Conflict within families can be challenging for teenagers and parents. This can be sibling conflict or challenges between the parent-teen relationship. This session will help parents to explore the causes of conflict, recognise reactions to conflict and to equip parents to deal with conflict to reduce family stress.
Christmas is for many families an exciting time of year. For children, it is often (along with birthdays) a particular highlight. In addition to being off school, eating particularly delicious meals and spending time with friends and family, there is the expectation of gifts.
Every family is different – and children’s experiences and expectations around festive gift giving can vary greatly. What one child might consider a fantastic haul might bitterly disappoint another. As parents, it can be challenging to finely balance this. Financial pressures, peer pressure and difficulty understanding which exact version of game, which model truck or which outfit for a doll that your child wants can increase the stress of parents. This article will give parents a few tips on how to avoid conflict and how to react if your child expresses jealousy, unhappiness or disappointment in gifts.
Talking about Advertisements
Advertising can influence expectations, and in particular young children can fail to understand that advertisements are trying to get them (or rather, their parents) to buy a product (Oates et al. 2002). In particular, children under the age of 8 struggle to understand the purpose of advertisements, and see them as entertainment, information or helping viewers (Pine, 2007). In addition to this, children may not understand that advertisements may not accurately reflect the size, abilities or functions of a toy. This may lead to inevitable disappointment when an action figure cannot fly, a doll cannot converse or the like. There are advertising standards, which have tightened since the 1990’s, but with the gradual fusing of advertising and entertainment (particularly on social media) it can be difficult for children to know where one stops and the other begins.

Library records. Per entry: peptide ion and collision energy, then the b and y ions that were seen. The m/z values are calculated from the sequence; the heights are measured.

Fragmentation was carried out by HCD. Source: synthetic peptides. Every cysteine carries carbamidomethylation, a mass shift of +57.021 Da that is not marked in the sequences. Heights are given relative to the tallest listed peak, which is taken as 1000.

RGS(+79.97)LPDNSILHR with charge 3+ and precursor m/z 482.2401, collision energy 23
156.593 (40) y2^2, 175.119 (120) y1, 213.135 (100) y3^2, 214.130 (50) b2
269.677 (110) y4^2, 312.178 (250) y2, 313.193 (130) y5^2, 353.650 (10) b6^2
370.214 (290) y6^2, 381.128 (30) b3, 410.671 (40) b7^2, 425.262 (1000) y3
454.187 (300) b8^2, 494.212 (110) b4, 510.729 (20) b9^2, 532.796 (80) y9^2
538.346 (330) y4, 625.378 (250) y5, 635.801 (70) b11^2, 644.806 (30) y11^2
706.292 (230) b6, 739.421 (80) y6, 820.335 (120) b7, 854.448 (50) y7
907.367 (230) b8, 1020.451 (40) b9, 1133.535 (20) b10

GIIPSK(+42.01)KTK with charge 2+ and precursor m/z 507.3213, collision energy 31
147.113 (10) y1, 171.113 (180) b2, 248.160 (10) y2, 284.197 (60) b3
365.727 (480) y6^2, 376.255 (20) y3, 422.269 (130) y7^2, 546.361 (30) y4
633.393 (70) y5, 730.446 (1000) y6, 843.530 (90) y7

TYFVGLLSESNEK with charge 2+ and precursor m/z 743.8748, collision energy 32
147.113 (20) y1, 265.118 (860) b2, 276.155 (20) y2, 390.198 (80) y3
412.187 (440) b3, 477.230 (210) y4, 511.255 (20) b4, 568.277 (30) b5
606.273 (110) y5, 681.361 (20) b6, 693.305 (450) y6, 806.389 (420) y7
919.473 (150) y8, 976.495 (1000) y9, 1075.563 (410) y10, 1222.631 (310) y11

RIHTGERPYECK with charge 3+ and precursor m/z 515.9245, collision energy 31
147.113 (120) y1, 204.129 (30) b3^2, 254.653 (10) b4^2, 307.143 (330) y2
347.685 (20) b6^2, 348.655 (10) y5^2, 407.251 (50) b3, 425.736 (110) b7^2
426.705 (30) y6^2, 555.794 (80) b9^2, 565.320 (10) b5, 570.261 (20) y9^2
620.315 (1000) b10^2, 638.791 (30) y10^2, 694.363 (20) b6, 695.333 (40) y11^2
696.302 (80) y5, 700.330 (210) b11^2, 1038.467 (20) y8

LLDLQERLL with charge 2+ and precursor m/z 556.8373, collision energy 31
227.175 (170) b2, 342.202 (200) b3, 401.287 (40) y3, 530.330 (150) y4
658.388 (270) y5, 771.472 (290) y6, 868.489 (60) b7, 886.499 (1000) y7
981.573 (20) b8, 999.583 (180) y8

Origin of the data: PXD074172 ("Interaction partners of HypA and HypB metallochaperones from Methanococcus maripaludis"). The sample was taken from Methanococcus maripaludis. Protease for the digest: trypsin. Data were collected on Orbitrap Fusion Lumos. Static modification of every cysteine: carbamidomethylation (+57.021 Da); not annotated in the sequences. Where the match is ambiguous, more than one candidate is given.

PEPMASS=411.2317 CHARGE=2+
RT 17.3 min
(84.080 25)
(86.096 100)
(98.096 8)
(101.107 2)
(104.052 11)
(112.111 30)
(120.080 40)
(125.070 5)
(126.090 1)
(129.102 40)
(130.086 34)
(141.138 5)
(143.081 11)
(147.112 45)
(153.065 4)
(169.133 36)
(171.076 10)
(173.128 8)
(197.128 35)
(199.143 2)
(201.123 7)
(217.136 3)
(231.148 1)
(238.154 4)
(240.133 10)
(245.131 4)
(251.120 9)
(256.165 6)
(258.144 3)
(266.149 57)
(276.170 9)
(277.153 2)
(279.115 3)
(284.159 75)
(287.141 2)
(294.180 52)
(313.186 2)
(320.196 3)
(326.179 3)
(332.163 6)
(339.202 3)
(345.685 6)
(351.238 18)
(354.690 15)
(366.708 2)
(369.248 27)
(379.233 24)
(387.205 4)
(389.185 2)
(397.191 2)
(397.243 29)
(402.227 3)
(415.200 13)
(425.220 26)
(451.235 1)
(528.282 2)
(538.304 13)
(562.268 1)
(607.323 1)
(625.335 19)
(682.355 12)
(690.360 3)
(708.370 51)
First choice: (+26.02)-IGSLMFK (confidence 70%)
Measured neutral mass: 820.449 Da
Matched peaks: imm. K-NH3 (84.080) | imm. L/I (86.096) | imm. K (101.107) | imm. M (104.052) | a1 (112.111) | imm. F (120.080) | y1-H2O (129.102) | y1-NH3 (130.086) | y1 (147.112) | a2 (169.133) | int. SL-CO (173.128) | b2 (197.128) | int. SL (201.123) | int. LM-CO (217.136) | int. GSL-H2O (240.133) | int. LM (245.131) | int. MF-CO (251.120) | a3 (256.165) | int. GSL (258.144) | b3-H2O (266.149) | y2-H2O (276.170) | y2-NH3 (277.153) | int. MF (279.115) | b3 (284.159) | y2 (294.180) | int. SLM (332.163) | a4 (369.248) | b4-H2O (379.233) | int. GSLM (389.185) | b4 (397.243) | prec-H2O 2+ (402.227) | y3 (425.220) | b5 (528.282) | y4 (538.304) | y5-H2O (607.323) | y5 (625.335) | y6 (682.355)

Therefore, parents of very young children may want to talk to their children about what ads are, and what they are trying to do. If a parent notices their child watching a TV show, or a YouTube video with ads for toys (or with toys in the content itself), they should consider taking the time to communicate with their child. Ask them if they can tell the difference between the entertainment part and the sales pitch. By working together, you can ensure that children know what to expect from the toys they unwrap on Christmas day.
Children – particularly young children – have little ability to understand the true cost of the items they desire. As their parent, it is up to you to set a reasonable level of expectation in terms of money spent on gifts. This applies as much to gifts from “Santa” as it does gifts from their parents. Dr Dan Peters, a psychologist gives the following suggestions for helping to avoid difficulties:
- Model good behaviour. Your children get their views about getting or giving gifts from you. Be careful about the language you use regarding gifts. Try to talk more about giving gifts, particularly to those in need. Try to focus less on what your children are getting.